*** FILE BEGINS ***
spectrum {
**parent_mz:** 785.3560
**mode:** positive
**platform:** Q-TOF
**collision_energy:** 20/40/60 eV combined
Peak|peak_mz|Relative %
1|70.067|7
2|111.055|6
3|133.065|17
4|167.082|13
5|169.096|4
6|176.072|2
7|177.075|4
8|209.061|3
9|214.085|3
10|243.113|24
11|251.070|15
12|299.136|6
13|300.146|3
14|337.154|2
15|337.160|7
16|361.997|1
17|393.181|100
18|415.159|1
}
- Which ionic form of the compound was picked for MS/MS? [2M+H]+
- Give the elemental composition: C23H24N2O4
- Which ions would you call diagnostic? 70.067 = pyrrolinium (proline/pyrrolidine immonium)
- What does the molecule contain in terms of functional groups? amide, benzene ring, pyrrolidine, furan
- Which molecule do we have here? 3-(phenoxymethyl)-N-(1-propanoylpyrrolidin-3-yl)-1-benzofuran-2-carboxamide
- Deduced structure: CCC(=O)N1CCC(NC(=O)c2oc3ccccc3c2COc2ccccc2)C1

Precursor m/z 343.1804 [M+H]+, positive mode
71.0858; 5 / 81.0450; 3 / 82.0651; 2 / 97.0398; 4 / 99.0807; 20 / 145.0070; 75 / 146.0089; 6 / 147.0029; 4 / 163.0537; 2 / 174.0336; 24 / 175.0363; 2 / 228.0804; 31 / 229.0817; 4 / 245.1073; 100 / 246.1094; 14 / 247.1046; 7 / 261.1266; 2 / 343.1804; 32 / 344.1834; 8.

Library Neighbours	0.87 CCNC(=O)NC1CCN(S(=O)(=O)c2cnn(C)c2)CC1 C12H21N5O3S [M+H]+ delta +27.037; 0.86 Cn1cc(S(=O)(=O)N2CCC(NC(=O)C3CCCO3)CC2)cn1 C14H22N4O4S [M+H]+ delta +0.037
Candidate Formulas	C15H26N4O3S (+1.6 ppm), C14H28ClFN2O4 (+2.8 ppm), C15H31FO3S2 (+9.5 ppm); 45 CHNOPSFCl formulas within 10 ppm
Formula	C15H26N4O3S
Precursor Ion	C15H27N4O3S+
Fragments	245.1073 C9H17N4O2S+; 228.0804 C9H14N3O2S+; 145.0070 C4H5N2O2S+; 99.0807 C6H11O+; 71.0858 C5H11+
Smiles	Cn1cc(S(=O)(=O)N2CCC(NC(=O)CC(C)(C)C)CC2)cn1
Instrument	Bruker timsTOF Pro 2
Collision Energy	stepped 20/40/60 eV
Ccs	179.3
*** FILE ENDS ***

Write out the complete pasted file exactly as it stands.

spectrum {
**parent_mz:** 785.3560
**mode:** positive
**platform:** Q-TOF
**collision_energy:** 20/40/60 eV combined
Peak|peak_mz|Relative %
1|70.067|7
2|111.055|6
3|133.065|17
4|167.082|13
5|169.096|4
6|176.072|2
7|177.075|4
8|209.061|3
9|214.085|3
10|243.113|24
11|251.070|15
12|299.136|6
13|300.146|3
14|337.154|2
15|337.160|7
16|361.997|1
17|393.181|100
18|415.159|1
}
- Which ionic form of the compound was picked for MS/MS? [2M+H]+
- Give the elemental composition: C23H24N2O4
- Which ions would you call diagnostic? 70.067 = pyrrolinium (proline/pyrrolidine immonium)
- What does the molecule contain in terms of functional groups? amide, benzene ring, pyrrolidine, furan
- Which molecule do we have here? 3-(phenoxymethyl)-N-(1-propanoylpyrrolidin-3-yl)-1-benzofuran-2-carboxamide
- Deduced structure: CCC(=O)N1CCC(NC(=O)c2oc3ccccc3c2COc2ccccc2)C1

Precursor m/z 343.1804 [M+H]+, positive mode
71.0858; 5 / 81.0450; 3 / 82.0651; 2 / 97.0398; 4 / 99.0807; 20 / 145.0070; 75 / 146.0089; 6 / 147.0029; 4 / 163.0537; 2 / 174.0336; 24 / 175.0363; 2 / 228.0804; 31 / 229.0817; 4 / 245.1073; 100 / 246.1094; 14 / 247.1046; 7 / 261.1266; 2 / 343.1804; 32 / 344.1834; 8.

Library Neighbours	0.87 CCNC(=O)NC1CCN(S(=O)(=O)c2cnn(C)c2)CC1 C12H21N5O3S [M+H]+ delta +27.037; 0.86 Cn1cc(S(=O)(=O)N2CCC(NC(=O)C3CCCO3)CC2)cn1 C14H22N4O4S [M+H]+ delta +0.037
Candidate Formulas	C15H26N4O3S (+1.6 ppm), C14H28ClFN2O4 (+2.8 ppm), C15H31FO3S2 (+9.5 ppm); 45 CHNOPSFCl formulas within 10 ppm
Formula	C15H26N4O3S
Precursor Ion	C15H27N4O3S+
Fragments	245.1073 C9H17N4O2S+; 228.0804 C9H14N3O2S+; 145.0070 C4H5N2O2S+; 99.0807 C6H11O+; 71.0858 C5H11+
Smiles	Cn1cc(S(=O)(=O)N2CCC(NC(=O)CC(C)(C)C)CC2)cn1
Instrument	Bruker timsTOF Pro 2
Collision Energy	stepped 20/40/60 eV
Ccs	179.3